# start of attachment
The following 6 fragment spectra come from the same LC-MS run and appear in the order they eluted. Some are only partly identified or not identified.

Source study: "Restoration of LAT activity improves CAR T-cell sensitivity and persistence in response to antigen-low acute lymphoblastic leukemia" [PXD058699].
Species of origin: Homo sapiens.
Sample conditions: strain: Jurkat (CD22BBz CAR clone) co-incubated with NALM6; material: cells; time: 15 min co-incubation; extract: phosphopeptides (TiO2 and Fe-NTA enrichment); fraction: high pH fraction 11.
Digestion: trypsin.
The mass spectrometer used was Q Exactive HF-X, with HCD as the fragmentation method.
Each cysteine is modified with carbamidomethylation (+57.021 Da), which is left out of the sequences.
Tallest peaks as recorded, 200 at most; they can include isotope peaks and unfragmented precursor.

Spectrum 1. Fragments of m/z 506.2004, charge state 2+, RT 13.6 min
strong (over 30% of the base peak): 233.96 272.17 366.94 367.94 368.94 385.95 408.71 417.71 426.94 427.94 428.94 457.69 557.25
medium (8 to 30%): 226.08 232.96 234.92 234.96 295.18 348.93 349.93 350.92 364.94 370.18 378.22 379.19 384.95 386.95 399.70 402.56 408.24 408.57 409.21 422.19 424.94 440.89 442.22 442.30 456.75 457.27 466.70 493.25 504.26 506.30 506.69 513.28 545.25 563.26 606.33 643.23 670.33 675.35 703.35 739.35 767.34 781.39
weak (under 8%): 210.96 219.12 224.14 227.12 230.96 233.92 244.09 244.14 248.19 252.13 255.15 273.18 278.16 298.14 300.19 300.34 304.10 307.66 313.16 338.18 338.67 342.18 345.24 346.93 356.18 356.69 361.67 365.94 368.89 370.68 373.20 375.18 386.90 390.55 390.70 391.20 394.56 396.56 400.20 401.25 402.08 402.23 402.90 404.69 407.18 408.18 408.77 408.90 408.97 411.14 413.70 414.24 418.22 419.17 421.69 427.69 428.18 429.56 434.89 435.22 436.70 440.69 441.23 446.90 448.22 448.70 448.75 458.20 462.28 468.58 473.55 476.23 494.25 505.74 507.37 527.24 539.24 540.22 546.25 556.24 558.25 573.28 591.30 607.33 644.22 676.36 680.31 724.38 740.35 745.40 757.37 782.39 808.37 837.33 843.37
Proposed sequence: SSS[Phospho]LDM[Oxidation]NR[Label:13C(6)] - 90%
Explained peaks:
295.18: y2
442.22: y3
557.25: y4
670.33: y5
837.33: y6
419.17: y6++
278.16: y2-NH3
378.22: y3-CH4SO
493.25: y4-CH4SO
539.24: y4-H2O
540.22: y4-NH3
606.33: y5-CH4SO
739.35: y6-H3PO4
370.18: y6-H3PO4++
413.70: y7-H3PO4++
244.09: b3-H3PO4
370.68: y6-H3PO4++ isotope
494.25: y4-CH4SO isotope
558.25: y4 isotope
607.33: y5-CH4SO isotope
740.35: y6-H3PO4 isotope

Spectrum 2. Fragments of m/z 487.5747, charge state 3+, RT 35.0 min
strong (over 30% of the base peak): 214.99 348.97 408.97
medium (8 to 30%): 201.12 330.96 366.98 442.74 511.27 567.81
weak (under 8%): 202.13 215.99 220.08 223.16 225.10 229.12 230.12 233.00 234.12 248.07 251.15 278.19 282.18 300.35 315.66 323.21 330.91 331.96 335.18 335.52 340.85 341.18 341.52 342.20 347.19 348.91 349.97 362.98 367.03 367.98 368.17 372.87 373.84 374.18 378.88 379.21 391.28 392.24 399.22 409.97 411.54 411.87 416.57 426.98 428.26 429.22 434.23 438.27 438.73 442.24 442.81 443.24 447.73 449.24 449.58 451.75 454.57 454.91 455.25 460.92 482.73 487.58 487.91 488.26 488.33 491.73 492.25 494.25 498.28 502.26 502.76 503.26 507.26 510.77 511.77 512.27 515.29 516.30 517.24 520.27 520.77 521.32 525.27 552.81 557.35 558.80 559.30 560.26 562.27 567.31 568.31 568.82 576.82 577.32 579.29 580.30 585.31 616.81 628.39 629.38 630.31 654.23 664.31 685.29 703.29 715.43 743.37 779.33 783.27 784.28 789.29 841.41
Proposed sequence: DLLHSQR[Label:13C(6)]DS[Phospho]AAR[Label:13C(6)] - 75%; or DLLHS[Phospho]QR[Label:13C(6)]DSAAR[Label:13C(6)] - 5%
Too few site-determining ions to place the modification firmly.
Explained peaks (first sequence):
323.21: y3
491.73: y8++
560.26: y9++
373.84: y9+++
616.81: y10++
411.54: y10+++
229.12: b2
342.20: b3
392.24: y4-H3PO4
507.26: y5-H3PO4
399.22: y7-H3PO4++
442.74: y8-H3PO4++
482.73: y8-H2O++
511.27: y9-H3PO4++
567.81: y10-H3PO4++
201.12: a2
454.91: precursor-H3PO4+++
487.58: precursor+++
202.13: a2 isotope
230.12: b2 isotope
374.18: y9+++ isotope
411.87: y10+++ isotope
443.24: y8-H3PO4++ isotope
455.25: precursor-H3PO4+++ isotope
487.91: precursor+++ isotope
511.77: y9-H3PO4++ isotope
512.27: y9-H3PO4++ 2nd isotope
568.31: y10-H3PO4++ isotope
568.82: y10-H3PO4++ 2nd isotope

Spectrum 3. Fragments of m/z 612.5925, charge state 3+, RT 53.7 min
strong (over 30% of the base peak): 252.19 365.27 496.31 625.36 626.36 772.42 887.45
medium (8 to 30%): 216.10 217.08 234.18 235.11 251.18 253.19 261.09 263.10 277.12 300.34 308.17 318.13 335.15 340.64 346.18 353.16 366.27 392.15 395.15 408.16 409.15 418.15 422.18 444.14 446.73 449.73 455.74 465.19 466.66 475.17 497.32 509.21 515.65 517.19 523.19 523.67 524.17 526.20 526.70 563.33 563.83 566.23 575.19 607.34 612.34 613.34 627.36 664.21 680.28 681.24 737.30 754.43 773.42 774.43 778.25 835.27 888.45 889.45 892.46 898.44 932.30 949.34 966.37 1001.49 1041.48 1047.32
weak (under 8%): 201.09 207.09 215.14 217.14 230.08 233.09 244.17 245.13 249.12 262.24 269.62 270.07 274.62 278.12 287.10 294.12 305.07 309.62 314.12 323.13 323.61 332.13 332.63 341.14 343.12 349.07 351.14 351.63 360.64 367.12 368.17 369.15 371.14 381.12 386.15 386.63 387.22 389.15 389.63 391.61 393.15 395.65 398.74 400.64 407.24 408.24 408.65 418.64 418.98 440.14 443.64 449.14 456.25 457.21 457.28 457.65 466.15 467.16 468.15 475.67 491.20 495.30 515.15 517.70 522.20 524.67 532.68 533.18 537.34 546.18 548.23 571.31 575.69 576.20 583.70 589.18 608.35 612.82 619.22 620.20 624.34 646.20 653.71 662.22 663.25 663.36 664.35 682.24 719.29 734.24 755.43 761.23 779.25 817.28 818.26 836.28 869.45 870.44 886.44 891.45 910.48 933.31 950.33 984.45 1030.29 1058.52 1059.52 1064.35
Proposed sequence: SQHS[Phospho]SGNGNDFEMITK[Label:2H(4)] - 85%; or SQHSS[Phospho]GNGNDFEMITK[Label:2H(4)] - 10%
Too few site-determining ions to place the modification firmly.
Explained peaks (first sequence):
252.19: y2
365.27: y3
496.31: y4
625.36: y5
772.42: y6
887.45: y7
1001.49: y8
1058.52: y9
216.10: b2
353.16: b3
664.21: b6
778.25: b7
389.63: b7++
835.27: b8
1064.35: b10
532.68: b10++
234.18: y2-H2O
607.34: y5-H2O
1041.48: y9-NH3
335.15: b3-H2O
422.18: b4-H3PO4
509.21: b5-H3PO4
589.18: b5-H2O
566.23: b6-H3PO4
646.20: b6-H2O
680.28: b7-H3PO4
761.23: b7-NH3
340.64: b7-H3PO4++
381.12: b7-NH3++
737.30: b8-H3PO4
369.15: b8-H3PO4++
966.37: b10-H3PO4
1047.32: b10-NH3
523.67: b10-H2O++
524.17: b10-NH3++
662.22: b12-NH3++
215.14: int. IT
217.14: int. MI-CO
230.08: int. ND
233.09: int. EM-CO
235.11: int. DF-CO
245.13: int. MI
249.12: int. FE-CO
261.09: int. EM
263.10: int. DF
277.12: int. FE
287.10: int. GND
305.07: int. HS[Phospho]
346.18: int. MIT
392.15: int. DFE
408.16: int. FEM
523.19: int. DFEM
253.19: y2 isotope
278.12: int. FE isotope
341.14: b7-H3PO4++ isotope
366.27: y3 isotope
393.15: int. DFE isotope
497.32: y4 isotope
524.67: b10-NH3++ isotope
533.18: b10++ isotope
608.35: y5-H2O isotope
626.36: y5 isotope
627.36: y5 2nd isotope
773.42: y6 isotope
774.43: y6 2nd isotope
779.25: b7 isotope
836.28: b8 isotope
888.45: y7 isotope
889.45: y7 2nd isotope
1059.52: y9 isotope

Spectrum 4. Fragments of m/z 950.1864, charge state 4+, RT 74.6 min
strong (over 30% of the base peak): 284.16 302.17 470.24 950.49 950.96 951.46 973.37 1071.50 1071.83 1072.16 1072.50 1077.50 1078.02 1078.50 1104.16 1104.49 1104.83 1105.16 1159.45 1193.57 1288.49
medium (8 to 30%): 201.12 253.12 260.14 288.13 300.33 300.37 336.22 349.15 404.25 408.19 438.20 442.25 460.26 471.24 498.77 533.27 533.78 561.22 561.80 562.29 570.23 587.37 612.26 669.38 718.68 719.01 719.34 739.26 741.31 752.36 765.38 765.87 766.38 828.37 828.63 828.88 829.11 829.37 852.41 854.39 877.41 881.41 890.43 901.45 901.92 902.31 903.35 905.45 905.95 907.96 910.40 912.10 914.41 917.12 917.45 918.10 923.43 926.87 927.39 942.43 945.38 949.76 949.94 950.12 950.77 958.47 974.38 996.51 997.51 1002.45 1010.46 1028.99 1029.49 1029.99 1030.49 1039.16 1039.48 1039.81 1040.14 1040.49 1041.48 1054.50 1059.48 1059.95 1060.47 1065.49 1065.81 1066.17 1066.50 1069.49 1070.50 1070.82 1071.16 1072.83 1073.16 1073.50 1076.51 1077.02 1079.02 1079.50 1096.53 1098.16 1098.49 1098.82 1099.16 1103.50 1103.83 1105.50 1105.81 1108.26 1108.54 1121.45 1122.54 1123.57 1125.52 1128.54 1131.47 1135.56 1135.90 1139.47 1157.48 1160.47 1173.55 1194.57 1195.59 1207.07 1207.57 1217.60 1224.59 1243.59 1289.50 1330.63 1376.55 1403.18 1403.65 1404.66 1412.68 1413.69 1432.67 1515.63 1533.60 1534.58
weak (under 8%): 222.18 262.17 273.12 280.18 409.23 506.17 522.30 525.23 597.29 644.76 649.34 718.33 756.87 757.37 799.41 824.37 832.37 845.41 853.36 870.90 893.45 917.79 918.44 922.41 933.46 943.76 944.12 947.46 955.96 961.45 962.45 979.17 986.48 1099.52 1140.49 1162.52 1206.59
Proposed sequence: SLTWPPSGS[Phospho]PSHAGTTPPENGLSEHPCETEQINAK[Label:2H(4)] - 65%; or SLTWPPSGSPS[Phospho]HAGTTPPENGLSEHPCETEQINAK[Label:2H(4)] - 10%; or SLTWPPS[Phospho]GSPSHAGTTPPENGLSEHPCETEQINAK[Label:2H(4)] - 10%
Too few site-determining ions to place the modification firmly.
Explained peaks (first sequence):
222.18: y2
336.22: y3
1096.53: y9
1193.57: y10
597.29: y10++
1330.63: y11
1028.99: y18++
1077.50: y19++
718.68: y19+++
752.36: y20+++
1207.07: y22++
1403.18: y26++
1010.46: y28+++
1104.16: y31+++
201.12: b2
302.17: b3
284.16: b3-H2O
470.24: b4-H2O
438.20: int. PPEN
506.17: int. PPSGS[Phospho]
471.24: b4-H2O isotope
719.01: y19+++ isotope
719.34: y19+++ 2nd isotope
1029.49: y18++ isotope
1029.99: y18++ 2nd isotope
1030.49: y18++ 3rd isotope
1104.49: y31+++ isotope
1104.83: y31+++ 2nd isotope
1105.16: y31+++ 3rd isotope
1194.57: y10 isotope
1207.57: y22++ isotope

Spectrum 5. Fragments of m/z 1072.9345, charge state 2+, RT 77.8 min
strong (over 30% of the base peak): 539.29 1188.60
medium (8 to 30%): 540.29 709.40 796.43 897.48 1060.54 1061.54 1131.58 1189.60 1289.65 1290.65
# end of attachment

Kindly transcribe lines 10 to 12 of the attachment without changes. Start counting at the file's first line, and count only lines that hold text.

strong (over 30% of the base peak): 233.96 272.17 366.94 367.94 368.94 385.95 408.71 417.71 426.94 427.94 428.94 457.69 557.25
medium (8 to 30%): 226.08 232.96 234.92 234.96 295.18 348.93 349.93 350.92 364.94 370.18 378.22 379.19 384.95 386.95 399.70 402.56 408.24 408.57 409.21 422.19 424.94 440.89 442.22 442.30 456.75 457.27 466.70 493.25 504.26 506.30 506.69 513.28 545.25 563.26 606.33 643.23 670.33 675.35 703.35 739.35 767.34 781.39
weak (under 8%): 210.96 219.12 224.14 227.12 230.96 233.92 244.09 244.14 248.19 252.13 255.15 273.18 278.16 298.14 300.19 300.34 304.10 307.66 313.16 338.18 338.67 342.18 345.24 346.93 356.18 356.69 361.67 365.94 368.89 370.68 373.20 375.18 386.90 390.55 390.70 391.20 394.56 396.56 400.20 401.25 402.08 402.23 402.90 404.69 407.18 408.18 408.77 408.90 408.97 411.14 413.70 414.24 418.22 419.17 421.69 427.69 428.18 429.56 434.89 435.22 436.70 440.69 441.23 446.90 448.22 448.70 448.75 458.20 462.28 468.58 473.55 476.23 494.25 505.74 507.37 527.24 539.24 540.22 546.25 556.24 558.25 573.28 591.30 607.33 644.22 676.36 680.31 724.38 740.35 745.40 757.37 782.39 808.37 837.33 843.37